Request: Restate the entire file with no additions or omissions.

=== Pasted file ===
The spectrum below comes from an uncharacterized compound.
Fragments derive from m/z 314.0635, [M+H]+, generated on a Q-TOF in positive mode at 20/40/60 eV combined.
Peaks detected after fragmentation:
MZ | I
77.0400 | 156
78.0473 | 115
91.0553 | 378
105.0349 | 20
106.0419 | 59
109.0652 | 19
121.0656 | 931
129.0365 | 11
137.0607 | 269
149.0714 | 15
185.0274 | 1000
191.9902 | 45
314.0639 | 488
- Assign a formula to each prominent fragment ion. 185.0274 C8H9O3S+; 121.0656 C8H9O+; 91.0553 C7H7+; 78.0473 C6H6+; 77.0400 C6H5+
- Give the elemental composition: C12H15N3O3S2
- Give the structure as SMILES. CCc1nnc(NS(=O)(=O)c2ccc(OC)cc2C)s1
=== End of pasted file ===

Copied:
The spectrum below comes from an uncharacterized compound.
Fragments derive from m/z 314.0635, [M+H]+, generated on a Q-TOF in positive mode at 20/40/60 eV combined.
Peaks detected after fragmentation:
MZ | I
77.0400 | 156
78.0473 | 115
91.0553 | 378
105.0349 | 20
106.0419 | 59
109.0652 | 19
121.0656 | 931
129.0365 | 11
137.0607 | 269
149.0714 | 15
185.0274 | 1000
191.9902 | 45
314.0639 | 488
- Assign a formula to each prominent fragment ion. 185.0274 C8H9O3S+; 121.0656 C8H9O+; 91.0553 C7H7+; 78.0473 C6H6+; 77.0400 C6H5+
- Give the elemental composition: C12H15N3O3S2
- Give the structure as SMILES. CCc1nnc(NS(=O)(=O)c2ccc(OC)cc2C)s1